Despite fewer general internists performing central venous catheter (CVC) insertion, lumbar puncture, paracentesis, and thoracentesis, the demand for these procedures has not dropped. Because hospitalists are charged with the responsibility of coordinating inpatient care, they may be best equipped to ensure timely access to these procedures, particularly because roughly half of bedside procedures performed on general medicine inpatients are needed off‐hours. Yet little is known about the costs of a hospitalist‐run bedside procedure team or the volumes of procedures needed to support one. The objective of this study was to evaluate the cost of a hospitalist‐run bedside procedure team compared with the cost without the bedside procedure team. Costs were compared for different combinations of procedures, different productivity thresholds, and various staffing models.
We conducted a breakeven analysis to compare the revenue generated from a bedside procedure service with (1) the costs of hiring an additional hospitalist to cover the incremental work associated with the bedside procedure service and (2) the revenue generated by a hospitalist who does not perform procedures. We specifically examined 4 bedside procedures: CVC insertion, paracentesis, thoracentesis, and lumbar puncture (LP). Productivity benchmarks from the Society of Hospital Medicine were used to assess hospitalist productivity.
The highest revenue‐producing bedside procedure service would perform only CVC insertions, whereas the lowest revenue‐producing procedure service would perform only LPs, with other combinations of the 4 procedures falling between these 2 extremes (Fig. 1). A local hospitalist group would need to perform 7 CVCs or 16 LPs per day to break even, whereas an academic hospitalist group would need to perform 4 CVCs or 9 LPs per day. Including a medical assistant in the procedure team would increase the break‐even number of procedures by 11%–19%, whereas including a registered nurse in the procedure team would increase the break‐even number of procedures by 24%–38%.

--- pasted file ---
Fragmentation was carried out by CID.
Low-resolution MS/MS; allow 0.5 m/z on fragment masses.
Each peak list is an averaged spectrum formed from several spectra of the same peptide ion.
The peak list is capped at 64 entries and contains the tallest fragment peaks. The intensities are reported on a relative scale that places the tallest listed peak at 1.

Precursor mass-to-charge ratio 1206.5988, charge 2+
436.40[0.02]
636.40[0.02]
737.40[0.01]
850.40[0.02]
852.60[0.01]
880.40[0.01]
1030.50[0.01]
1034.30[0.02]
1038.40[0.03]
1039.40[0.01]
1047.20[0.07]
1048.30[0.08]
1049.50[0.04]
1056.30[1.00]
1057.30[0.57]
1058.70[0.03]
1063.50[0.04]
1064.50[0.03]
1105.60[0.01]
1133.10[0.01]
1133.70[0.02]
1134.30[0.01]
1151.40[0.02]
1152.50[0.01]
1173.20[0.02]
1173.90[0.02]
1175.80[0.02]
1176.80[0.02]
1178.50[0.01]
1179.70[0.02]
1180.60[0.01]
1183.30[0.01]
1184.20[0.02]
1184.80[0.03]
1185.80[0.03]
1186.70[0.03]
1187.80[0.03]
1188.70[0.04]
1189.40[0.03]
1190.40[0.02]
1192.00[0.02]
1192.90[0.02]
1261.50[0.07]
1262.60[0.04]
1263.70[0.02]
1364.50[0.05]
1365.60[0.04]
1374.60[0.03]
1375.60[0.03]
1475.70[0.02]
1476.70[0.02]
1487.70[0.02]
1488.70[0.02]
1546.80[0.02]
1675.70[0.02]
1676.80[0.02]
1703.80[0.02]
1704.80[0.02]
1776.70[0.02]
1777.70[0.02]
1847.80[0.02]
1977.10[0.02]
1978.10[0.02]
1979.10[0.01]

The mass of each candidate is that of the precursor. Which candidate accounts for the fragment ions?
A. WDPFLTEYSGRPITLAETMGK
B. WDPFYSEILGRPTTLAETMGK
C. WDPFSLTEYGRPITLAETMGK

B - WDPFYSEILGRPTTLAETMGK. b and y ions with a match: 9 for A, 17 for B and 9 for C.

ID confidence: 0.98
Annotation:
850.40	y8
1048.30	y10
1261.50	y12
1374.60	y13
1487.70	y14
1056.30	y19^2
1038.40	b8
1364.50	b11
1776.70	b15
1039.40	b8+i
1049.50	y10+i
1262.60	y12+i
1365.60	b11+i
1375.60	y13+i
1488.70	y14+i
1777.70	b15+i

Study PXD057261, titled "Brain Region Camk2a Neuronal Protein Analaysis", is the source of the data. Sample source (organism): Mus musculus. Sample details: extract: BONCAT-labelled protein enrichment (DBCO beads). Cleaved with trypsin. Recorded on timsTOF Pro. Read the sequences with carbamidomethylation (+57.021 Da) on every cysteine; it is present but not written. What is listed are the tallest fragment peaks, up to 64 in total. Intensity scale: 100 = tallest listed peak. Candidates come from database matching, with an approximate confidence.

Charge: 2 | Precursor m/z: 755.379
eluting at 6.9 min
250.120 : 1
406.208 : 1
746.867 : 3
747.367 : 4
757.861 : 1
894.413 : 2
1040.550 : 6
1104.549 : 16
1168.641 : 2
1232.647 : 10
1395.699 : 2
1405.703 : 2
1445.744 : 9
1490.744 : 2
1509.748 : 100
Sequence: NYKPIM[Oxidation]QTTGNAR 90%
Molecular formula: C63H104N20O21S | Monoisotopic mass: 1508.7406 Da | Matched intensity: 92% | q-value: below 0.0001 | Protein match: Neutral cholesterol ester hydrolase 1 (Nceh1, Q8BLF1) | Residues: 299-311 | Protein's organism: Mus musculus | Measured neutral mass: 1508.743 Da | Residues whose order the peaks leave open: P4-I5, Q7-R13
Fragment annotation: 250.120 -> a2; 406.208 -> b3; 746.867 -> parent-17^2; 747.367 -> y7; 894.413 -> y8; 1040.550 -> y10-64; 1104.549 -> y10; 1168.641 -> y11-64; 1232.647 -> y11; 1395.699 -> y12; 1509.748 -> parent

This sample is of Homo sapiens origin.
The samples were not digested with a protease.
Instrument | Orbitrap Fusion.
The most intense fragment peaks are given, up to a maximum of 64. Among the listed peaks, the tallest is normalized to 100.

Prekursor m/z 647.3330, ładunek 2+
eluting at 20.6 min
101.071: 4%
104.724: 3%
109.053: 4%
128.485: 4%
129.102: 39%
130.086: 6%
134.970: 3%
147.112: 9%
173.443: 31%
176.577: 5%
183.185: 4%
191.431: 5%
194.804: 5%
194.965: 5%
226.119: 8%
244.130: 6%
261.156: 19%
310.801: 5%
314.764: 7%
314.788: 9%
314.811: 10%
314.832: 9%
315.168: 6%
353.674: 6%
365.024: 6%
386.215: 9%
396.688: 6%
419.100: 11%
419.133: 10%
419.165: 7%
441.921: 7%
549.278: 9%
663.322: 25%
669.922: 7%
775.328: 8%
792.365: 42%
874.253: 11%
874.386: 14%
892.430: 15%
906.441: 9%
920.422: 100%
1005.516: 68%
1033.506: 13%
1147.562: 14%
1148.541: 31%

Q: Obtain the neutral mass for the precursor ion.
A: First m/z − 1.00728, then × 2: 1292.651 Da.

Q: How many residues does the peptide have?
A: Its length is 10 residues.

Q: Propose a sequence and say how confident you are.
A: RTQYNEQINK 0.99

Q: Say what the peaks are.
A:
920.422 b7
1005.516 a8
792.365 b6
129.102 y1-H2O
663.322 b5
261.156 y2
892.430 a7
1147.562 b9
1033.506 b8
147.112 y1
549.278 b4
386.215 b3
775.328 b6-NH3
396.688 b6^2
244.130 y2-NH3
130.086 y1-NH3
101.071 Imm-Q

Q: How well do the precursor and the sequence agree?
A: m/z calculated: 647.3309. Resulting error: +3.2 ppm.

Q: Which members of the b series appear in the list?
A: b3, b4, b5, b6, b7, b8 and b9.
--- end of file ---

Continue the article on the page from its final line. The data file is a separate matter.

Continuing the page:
FIGURE 1. Break‐even analysis for proceduralist versus hospitalist productivity benchmarks, total relative value units (RVUs), and number of procedures per day. Benchmarks are from the 2007–2008 Society of Hospital Medicine Biannual Survey. Combination procedure service includes 25% thoracentesis, 25% para‐centesis, 20% lumbar puncture, and 30% central venous catheter (CVC) insertions.
The number of procedures needed to support a bedside procedure service depends on the types of procedures that the procedure service would perform and the mix of procedures required by the patient population. Because CVCs are the highest revenue‐generating procedures, hospitalist groups should consider performing these procedures at the bedside first. Employed and academic hospitalist groups could support a bedside procedure service with approximately 1 procedure per hour if a combination of the 4 procedures is performed.
B. P. Lucas ‐ none; T. J. Johnson ‐ none; R. Franco‐Sadud ‐ none; S. T. Shaw ‐none
To cite this abstract:Lucas B, Johnson T, Franco‐Sadud R, Shaw S. The Economic Impact of a Bedside Procedure Team from the Perspective of a Hospitalist Group Leader. Abstract published at Hospital Medicine 2011, May 10-13, Dallas, Texas. Abstract 73. Journal of Hospital Medicine. 2011; 6 (suppl 2). https://www.shmabstracts.com/abstract/the-economic-impact-of-a-bedside-procedure-team-from-the-perspective-of-a-hospitalist-group-leader/. Accessed April 25, 2019.